Data & Tech

Why CMOs and other marketing execs flock to CES every year

CMOs from brands like Duolingo and Reddit, ad execs from platforms like Reddit, and other marketing leaders from agencies and trade orgs weighed in on why CES matters.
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Ethan Miller/Getty Images

· 5 min read

CES is so back.

Last year’s event saw more than 115,000 people come through the Las Vegas Strip—and, as per usual, many of them were marketers. This year, which is expected to attract 130,000 attendees, is proving to be no different. Despite the effects of the pandemic on business travel, several marketers said CES is just as relevant as ever.

“It’s kind of like an agenda-setter for the rest of the year,” Chris Vollmer, a managing director at media and marketing consultancy MediaLink, told Marketing Brew. “It can be a hard reset coming off of vacation, but the benefits are huge.”

Vollmer was far from the only person to lament CES’s proximity to the holidays. So why, exactly, are agency, media, and brand execs still turning out in droves? In addition to establishing the industry’s agenda for the year (and the proximity to Sphere, of course), here are three other reasons marketing execs told us they keep coming back to CES.

Anyone who’s anyone: CES started out hyperfocused on technology, and in many ways, the tech sector is still front and center. But that’s not all it’s about these days.

“You have this gathering of all of the different publishers, you have a number of different retailers, you have a number of different channel partners,” Emily Ketchen, CMO of Lenovo and a long-time CES attendee, told Marketing Brew. “Marketers might meet with a number of different folks all in one place.”

Duolingo CMO Manu Orssaud, who attended and spoke at CES for the first time this year, said he made the trip in order to “meet a lot of people within the same place,” especially agency representatives and other marketers.

There’s also a whole lot of potential customers to ask about their product needs, Ketchen said, plus stakeholders traveling in from overseas. It’s not every day that execs and consumers from around the world are all accessible in one place—especially since the onset of Covid-19.

Friendly competition: With all those companies under the same roof(s), scoping out the competition is inevitable. Ketchen said she keeps an eye out for what other tech companies are up to at CES, and Digitas North America CEO Amy Lanzi said that her team uses CES to gather intel on behalf of clients about their competitors.

As a trade organization, the IAB doesn’t necessarily have competitors in the traditional sense, but CEO David Cohen, who said he’s been attending CES for about 20 years, told us that he sees it as a way to take the “pulse of the industry,” like what people are excited or anxious about for the coming year.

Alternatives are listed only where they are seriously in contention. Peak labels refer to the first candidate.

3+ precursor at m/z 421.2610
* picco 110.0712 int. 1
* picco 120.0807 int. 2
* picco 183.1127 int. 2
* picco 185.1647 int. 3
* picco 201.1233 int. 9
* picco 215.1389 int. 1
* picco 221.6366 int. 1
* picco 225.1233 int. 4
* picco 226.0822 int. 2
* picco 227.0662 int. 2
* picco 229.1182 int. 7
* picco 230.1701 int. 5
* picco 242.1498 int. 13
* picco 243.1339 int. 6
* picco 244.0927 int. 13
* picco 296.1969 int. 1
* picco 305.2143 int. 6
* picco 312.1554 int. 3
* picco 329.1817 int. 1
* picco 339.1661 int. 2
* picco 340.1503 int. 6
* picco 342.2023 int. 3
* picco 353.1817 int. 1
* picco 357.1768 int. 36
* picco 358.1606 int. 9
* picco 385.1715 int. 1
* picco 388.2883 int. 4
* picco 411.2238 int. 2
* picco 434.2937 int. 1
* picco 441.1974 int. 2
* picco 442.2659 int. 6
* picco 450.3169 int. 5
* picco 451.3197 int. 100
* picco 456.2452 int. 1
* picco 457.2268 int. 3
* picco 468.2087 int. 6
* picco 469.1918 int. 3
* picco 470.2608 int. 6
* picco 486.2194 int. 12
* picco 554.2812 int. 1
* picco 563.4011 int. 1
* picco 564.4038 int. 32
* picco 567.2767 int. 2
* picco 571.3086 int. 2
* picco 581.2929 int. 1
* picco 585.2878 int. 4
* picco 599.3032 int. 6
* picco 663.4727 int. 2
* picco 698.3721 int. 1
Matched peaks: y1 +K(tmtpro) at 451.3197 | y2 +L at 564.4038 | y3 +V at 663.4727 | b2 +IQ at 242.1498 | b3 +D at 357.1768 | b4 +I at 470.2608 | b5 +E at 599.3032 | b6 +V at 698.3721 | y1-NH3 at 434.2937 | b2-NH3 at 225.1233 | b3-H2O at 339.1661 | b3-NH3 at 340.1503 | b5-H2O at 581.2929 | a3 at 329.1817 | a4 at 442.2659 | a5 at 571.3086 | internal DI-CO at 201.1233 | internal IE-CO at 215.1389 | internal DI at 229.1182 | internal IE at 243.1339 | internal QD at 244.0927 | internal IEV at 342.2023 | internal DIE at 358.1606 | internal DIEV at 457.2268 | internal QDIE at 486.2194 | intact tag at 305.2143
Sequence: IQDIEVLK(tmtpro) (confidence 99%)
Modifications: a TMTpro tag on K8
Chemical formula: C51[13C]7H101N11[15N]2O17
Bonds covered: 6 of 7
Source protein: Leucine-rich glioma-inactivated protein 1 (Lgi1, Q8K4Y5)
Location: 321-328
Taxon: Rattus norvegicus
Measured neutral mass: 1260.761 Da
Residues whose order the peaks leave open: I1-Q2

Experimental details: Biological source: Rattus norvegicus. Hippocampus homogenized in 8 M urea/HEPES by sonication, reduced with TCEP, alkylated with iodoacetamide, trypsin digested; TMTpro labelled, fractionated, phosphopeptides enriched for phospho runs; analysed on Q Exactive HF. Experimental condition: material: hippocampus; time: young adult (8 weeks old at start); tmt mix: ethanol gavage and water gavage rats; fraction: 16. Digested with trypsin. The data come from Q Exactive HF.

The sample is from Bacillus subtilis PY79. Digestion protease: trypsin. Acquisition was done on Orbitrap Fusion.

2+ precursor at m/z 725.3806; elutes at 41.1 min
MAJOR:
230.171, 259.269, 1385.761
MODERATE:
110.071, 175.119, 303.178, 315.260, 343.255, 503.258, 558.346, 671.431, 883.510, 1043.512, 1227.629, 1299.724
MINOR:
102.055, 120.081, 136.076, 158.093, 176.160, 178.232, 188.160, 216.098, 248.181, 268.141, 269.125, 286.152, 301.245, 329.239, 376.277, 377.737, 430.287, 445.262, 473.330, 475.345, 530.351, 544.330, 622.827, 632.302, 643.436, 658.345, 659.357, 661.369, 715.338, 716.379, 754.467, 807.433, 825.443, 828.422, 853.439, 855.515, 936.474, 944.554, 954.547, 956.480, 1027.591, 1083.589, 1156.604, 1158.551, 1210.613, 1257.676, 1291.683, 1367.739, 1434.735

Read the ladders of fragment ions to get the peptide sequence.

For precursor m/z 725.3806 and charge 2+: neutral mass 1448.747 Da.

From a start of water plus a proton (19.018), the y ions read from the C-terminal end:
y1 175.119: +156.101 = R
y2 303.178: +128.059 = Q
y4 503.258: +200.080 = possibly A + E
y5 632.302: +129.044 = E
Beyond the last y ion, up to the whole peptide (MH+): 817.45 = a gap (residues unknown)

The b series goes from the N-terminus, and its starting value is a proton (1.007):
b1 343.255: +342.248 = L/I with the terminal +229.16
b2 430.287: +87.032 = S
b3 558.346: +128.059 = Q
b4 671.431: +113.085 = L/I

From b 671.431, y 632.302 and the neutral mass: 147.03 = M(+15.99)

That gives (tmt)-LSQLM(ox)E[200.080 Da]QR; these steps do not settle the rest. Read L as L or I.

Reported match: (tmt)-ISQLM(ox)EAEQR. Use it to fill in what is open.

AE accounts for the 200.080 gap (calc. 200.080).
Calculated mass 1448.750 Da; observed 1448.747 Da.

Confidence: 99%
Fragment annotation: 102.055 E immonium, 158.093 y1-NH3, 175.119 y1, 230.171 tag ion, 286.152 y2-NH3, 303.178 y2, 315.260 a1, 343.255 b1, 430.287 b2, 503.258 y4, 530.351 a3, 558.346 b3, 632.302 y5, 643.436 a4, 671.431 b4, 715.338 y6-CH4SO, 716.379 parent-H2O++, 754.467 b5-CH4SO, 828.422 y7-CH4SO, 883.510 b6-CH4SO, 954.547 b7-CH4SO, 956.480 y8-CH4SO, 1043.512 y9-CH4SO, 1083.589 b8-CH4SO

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Further upfront: Some marketers and media execs see CES as something of an upfront to the upfronts. “A lot of the major media companies start unveiling what their themes are for the coming year and what they’re actually going to talk about as they build towards the upfront,” Vollmer said.

For Disney, CES “kicks off our journey to the upfront,” Wendell Scott, SVP of Disney Advertising Sales, told us. On Wednesday, the company hosted its Global Tech and Data Showcase that Scott said would serve as a “little bit of a peek under the tent” as to what’s to come in May.

It’s not just traditional media companies that treat CES as a pre-upfront. Reddit set up an interactive experience to “showcase…opportunities for brands” on its platform, Alex Underwood, global head of agency development, told Marketing Brew after walking us through the installation. His most valuable CES meetings, he said, tend to be with both agency leaders who have relationships with Reddit and their clients, during which Reddit can pitch its value proposition—primarily its contextual advertising offerings.


Dial it back? While marketers still find CES to be useful for business, some said their companies aren’t sending as many people as they once did. Lenovo sends a team of more than 50 people from its offices across the US, Europe, and Asia, according to Ketchen, but that’s still a smaller group compared to pre-pandemic.

That’s not the case across the board. Digitas, which has been a part of CES for about 20 years, according to North America SVP of marketing and comms Stephanie Gilbert, hasn’t much changed the size of its team on the ground—five or six content creators plus a few execs. Lanzi said she’s noticed that the agency’s clients seem to be sending fewer people to conferences than they were before Covid, but that doesn’t make CES any less important to agencies and brand marketers.

“It establishes our ability to come back to either share this with clients, or be there in person with them to look at all the opportunities, to help be their partner to make decisions on where they should be investing to get that next purchase, build their brand, etc.,” Lanzi said. “We want to be in that role with the clients. We don’t want to be waiting. We want to be leading the market for them.”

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